After one particularly violent engagement against General von Lettow’s Schutztruppe and Askaris, they go missing and end up stranded in a native village where they are forced to remain while Kosie slowly recovers from a gunshot wound. It is here that they learn a fundamental lesson about true compassion, and the generosity of the human spirit. After the war, Ritchie returns to Pretoria and meets someone who reveals information about his mother that is earth shattering and leads him on a course of self-destruction.
6. What inspired you to create the character of Brigid O’Meara as the heroine of your trilogy: England Wants Your Gold, The Irish Boer Woman, Dark Night of the Soul?
In some ways it was a bringing together of people and places with which I was familiar. Kimberley of the 19th century is where my paternal grandmother comes from, being the first white baby girl born in that diamond mining town. It is a place that I have visited several times, and was attracted to its early history and inhabitants. Pretoria is the location for much of my writing, as it is where my family and most of my relatives settled; my paternal grandparents owned valuable property on Church Square in the late 19th century, and a farm just north of the city. Premier Mine, some 40 km outside the city, is another site of significant family interest, where my father grew up and was educated at the local government school. It was from there that he went off to war at the end of 1915 to fight in the East African campaign.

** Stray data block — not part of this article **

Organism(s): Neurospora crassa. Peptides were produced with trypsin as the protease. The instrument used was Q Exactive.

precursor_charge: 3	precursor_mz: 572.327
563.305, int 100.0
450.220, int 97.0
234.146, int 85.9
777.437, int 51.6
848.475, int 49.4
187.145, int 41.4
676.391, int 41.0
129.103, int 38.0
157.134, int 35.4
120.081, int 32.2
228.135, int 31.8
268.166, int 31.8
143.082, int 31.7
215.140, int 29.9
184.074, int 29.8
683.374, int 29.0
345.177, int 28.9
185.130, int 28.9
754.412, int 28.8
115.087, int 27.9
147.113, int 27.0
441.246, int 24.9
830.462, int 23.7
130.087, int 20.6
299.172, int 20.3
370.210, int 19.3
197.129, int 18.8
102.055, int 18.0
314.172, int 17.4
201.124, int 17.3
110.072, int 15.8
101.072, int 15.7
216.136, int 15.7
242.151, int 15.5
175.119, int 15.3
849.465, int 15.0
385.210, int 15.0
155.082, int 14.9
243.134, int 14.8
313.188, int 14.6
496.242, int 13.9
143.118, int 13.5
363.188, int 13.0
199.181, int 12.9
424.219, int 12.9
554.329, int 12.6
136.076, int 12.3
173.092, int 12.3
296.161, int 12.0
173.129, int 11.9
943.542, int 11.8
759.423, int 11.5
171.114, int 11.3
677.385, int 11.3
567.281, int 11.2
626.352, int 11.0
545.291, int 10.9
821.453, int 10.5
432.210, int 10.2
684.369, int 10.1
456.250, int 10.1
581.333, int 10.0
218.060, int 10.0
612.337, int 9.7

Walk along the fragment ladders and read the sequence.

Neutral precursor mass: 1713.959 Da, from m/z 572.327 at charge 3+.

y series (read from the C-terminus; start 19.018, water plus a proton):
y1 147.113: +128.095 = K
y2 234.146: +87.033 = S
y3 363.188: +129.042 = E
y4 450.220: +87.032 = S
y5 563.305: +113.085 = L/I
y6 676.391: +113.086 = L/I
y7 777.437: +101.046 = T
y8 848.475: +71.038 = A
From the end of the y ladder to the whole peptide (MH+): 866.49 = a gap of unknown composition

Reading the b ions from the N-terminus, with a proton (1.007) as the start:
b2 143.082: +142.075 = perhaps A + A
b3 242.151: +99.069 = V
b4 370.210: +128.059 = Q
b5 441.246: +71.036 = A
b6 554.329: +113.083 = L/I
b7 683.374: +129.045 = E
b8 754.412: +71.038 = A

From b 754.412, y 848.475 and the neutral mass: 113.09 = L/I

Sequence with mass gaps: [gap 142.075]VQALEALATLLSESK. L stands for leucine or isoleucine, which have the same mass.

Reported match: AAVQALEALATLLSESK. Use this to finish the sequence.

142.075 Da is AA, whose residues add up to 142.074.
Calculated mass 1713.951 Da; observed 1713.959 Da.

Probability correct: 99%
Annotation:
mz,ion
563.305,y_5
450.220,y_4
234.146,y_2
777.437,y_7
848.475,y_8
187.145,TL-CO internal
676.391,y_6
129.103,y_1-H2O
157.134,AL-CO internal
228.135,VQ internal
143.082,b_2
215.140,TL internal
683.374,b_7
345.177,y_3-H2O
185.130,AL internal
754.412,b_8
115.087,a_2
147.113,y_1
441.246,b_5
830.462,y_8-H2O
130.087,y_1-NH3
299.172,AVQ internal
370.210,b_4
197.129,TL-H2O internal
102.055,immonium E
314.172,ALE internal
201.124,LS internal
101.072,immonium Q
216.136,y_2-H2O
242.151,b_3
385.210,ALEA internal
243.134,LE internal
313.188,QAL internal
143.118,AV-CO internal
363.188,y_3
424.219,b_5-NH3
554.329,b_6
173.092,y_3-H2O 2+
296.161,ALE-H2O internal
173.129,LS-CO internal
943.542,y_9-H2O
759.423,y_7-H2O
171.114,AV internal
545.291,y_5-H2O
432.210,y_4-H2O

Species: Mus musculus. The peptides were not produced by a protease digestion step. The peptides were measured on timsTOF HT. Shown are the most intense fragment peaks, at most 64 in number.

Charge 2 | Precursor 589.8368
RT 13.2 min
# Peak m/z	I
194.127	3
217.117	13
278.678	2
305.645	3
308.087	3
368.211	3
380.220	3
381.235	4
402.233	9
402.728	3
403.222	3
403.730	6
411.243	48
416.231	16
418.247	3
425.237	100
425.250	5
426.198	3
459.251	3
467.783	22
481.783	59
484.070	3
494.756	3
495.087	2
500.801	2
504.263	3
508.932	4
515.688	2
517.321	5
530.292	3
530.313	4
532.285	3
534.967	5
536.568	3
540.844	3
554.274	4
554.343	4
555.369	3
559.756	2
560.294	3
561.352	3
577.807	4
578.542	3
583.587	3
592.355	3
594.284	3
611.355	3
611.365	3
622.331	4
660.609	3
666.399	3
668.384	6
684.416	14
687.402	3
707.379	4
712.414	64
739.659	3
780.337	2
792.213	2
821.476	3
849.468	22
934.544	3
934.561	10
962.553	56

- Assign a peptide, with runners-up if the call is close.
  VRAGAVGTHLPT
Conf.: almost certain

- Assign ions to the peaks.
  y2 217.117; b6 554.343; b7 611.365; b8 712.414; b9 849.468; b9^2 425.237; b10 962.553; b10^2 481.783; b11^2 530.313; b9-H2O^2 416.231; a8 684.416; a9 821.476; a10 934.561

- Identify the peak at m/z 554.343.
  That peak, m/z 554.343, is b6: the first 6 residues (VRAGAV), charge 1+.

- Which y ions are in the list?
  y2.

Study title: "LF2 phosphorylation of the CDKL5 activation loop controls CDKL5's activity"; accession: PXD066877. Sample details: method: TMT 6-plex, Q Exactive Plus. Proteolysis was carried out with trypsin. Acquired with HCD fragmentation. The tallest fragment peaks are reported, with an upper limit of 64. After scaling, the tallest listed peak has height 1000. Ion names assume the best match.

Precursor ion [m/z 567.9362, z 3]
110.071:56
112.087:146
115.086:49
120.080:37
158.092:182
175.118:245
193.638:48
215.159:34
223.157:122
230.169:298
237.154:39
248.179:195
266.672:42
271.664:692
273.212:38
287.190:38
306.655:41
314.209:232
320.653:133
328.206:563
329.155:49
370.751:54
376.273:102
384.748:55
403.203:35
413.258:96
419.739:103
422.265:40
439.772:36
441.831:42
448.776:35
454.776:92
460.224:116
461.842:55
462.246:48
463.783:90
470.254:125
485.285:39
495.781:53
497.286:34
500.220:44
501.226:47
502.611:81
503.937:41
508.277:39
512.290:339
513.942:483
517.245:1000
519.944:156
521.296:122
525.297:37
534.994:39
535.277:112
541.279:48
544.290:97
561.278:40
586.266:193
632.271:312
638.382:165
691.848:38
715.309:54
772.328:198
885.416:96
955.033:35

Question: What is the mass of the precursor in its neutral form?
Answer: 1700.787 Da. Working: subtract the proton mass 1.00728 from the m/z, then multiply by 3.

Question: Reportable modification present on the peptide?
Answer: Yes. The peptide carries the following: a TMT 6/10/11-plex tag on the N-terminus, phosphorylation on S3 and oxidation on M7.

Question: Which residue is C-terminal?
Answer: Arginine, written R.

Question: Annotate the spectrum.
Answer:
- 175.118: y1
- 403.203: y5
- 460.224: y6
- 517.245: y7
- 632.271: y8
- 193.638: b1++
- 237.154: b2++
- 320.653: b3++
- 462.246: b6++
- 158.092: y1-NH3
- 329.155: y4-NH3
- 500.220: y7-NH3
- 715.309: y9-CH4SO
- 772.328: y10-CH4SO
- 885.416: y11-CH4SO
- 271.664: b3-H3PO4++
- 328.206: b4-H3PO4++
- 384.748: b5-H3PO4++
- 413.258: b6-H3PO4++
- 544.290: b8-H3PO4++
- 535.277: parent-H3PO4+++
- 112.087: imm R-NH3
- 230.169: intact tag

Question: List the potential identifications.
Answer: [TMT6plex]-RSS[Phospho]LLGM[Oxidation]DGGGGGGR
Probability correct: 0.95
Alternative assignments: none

The character of Brigid is largely a product of the creative imagination, but infused with significant influences from people that I had known or read about.
Published 2017-07-31.
Smashwords Interviews are created by the profiled author, publisher or reader.

Books by This Author

Dark Night of the Soul
Price: $11.39 USD. Words: 92,290. Language: English. Published: July 14, 2017. Categories: Fiction » Thriller & suspense » Supernatural